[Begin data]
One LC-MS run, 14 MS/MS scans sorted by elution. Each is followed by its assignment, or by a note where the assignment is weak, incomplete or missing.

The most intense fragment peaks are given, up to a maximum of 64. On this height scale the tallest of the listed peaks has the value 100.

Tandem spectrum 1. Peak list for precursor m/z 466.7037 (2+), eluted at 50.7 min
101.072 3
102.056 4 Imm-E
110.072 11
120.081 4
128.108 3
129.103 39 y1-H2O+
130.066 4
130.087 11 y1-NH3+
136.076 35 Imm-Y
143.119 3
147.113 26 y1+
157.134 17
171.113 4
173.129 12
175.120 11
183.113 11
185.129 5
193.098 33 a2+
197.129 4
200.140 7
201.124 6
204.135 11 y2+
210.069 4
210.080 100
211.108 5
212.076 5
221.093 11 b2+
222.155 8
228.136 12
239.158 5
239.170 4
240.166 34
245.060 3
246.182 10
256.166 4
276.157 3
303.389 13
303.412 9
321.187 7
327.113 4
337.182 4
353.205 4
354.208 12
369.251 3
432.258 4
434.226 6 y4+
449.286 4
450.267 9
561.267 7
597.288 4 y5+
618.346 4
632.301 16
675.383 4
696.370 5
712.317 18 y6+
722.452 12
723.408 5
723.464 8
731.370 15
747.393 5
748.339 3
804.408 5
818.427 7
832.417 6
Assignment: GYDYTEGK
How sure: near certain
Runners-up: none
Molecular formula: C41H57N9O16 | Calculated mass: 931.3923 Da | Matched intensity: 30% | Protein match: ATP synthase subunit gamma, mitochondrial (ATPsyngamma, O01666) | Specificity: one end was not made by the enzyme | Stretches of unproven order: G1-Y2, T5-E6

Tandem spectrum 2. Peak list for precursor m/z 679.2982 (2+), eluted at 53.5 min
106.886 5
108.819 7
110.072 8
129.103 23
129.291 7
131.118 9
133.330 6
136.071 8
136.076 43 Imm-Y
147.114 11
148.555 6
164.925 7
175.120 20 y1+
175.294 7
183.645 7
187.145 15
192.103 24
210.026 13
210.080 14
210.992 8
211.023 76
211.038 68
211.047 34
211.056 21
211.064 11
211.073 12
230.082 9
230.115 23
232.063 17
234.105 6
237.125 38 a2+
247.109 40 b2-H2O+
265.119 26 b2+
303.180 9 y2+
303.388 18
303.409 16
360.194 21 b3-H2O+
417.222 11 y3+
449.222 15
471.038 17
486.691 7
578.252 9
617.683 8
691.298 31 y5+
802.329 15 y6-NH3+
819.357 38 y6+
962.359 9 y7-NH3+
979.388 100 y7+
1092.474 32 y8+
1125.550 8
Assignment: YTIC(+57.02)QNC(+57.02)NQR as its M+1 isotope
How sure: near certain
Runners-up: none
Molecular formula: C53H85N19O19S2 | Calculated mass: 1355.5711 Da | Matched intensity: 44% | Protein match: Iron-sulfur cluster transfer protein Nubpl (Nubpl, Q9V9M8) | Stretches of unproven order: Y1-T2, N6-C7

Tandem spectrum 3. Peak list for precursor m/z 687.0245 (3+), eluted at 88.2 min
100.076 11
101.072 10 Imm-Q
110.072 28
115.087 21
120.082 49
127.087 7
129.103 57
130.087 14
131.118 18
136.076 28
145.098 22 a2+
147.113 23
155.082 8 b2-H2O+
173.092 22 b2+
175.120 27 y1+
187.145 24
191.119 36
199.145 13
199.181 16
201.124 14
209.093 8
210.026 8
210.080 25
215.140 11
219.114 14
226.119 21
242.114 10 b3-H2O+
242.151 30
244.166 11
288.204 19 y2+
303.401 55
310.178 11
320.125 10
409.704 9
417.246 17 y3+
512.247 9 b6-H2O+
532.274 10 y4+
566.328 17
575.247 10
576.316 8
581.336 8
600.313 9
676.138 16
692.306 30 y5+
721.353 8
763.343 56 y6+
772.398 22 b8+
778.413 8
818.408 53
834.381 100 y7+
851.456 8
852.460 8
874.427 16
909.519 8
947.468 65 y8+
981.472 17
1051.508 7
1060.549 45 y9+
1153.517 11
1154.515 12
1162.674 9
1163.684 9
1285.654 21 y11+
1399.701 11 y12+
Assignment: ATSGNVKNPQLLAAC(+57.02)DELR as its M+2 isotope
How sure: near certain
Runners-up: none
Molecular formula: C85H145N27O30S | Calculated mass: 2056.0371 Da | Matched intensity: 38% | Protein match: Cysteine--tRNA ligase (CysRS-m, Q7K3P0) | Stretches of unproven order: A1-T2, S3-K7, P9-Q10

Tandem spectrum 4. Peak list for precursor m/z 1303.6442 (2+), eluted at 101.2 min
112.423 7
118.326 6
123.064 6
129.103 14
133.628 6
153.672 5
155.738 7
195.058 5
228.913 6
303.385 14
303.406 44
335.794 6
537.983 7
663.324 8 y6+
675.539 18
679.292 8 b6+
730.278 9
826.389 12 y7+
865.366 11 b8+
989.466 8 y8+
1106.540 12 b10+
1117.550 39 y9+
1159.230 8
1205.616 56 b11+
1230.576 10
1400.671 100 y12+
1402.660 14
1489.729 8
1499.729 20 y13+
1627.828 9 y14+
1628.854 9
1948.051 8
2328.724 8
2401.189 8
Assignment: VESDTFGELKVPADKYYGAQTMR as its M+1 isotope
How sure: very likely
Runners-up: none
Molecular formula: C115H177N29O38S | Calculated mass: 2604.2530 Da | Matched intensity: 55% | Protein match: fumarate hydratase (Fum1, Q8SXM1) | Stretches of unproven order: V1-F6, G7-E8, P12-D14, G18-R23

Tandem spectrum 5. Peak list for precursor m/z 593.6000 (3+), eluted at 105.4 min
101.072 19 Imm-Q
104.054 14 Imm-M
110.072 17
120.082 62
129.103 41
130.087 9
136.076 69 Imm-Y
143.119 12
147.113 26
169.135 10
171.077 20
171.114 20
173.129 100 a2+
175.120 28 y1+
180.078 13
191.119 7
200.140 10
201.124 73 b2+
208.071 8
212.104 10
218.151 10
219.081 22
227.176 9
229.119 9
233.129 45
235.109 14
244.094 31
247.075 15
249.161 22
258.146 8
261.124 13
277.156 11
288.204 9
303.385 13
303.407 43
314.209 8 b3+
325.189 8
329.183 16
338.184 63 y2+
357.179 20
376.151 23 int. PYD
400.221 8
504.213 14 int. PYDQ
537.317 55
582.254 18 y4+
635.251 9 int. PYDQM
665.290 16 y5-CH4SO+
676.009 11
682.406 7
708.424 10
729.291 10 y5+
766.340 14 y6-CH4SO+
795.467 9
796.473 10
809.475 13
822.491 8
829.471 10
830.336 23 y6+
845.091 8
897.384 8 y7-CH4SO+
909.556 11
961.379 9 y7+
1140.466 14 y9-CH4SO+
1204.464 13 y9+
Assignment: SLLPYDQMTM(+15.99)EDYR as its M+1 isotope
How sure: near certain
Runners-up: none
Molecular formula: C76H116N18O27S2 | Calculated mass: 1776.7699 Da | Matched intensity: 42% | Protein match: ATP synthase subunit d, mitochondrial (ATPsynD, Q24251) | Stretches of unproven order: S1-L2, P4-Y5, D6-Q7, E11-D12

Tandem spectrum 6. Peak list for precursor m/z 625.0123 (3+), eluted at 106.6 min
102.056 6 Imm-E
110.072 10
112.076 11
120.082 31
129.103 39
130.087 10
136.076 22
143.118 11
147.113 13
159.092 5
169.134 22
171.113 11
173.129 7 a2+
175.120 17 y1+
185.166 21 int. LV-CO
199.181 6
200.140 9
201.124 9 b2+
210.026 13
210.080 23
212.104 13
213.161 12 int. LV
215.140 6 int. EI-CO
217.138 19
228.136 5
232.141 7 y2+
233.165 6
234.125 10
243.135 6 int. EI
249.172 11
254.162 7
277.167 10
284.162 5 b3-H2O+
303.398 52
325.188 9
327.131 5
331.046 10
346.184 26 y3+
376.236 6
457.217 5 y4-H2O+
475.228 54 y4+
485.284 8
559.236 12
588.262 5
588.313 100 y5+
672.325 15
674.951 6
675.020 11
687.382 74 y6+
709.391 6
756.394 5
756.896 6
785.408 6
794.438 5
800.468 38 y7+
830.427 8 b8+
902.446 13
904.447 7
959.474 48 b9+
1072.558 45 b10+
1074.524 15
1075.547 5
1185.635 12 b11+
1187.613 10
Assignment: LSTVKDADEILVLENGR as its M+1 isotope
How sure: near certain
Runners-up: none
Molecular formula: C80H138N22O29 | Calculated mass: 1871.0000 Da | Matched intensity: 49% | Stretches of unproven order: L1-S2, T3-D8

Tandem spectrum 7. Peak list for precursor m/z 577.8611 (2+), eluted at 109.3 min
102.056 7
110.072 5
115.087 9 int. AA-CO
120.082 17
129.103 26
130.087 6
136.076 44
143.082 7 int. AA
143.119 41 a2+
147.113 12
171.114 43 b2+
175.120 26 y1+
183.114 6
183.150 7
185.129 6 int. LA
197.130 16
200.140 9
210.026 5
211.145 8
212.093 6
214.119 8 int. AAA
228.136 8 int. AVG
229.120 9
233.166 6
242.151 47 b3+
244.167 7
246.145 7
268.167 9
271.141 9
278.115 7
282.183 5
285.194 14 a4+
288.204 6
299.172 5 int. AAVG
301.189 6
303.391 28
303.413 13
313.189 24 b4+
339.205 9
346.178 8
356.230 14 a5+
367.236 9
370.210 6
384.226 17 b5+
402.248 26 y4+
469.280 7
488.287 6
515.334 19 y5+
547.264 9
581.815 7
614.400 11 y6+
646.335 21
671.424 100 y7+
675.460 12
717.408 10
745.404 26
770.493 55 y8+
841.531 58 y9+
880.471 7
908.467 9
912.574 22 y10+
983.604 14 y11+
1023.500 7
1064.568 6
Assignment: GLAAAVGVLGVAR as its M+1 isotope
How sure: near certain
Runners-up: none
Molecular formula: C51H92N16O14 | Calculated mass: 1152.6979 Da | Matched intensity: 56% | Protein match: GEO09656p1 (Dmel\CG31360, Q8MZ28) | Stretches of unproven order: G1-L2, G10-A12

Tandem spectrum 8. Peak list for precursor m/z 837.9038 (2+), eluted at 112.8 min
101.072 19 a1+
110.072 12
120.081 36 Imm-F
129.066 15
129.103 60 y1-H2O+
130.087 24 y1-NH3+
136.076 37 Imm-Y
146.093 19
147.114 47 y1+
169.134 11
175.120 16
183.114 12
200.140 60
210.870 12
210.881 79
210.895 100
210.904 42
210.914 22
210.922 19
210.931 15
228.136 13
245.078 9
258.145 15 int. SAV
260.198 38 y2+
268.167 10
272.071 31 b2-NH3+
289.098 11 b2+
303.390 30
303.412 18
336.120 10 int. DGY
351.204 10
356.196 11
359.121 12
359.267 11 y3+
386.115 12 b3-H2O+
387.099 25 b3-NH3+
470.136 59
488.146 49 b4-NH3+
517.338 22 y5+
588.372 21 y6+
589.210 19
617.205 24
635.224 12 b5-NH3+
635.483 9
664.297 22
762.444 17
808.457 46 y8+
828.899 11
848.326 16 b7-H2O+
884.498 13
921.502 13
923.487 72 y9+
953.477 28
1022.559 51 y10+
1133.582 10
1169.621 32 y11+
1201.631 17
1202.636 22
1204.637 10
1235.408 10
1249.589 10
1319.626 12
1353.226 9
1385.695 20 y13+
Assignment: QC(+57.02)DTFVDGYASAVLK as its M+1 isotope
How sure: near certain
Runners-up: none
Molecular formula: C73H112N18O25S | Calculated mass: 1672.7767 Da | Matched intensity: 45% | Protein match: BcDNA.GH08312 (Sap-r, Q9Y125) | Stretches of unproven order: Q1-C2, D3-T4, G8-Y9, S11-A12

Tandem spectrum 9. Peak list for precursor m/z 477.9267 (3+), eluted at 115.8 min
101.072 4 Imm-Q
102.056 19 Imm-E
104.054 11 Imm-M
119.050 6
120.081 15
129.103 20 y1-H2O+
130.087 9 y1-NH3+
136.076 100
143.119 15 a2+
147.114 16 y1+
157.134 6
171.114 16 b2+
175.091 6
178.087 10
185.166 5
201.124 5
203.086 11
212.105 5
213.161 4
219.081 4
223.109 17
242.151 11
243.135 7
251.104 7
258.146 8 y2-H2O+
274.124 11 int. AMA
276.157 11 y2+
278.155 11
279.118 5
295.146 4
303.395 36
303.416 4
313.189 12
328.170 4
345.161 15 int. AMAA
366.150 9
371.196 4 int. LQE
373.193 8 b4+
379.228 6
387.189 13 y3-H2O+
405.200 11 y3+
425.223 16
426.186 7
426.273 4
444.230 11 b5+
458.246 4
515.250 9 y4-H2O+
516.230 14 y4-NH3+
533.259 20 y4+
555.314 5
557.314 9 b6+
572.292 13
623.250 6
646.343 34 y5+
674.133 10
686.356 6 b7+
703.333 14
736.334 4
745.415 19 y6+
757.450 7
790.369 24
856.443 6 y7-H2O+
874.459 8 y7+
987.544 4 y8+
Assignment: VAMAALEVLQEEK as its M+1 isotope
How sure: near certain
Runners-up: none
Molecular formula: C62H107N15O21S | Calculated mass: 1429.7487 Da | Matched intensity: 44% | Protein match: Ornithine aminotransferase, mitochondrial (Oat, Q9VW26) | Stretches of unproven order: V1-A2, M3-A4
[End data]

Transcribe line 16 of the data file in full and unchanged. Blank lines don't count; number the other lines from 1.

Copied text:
171.113 4